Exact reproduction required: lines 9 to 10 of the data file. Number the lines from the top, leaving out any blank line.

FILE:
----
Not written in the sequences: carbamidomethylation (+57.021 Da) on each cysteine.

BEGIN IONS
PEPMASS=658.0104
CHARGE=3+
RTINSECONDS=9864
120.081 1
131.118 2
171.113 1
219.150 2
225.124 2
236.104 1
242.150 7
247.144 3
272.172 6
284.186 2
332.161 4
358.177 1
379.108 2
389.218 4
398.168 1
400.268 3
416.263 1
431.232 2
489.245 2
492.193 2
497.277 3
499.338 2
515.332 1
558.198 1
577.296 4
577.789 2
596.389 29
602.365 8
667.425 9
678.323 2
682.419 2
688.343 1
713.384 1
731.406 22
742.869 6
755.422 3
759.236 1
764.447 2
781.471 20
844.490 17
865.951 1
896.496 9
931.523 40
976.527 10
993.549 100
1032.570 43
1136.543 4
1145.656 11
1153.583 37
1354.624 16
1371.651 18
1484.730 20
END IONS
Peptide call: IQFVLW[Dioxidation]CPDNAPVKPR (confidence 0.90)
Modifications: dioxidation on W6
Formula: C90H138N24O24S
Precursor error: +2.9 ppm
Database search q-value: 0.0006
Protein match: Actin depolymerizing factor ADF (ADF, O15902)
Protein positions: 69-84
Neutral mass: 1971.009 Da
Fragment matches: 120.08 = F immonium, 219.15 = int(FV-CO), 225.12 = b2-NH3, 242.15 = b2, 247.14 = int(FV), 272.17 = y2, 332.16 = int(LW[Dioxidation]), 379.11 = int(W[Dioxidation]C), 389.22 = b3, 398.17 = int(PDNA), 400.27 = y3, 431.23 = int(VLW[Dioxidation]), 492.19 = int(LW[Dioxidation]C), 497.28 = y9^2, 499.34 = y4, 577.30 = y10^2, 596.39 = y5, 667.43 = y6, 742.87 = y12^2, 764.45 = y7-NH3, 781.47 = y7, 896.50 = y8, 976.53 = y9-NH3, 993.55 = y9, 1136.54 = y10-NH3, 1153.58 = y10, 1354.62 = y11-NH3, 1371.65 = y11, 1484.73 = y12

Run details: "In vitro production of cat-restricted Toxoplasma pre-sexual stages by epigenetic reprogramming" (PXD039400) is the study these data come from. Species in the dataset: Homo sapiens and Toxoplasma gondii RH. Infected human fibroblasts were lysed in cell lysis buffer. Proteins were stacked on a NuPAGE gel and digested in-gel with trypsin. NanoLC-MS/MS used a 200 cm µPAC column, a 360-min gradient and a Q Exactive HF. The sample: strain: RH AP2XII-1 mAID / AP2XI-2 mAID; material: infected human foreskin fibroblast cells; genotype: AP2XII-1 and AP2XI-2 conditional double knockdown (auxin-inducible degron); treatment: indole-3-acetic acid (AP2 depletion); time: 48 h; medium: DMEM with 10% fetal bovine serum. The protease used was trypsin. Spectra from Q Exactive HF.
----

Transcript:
219.150 2
225.124 2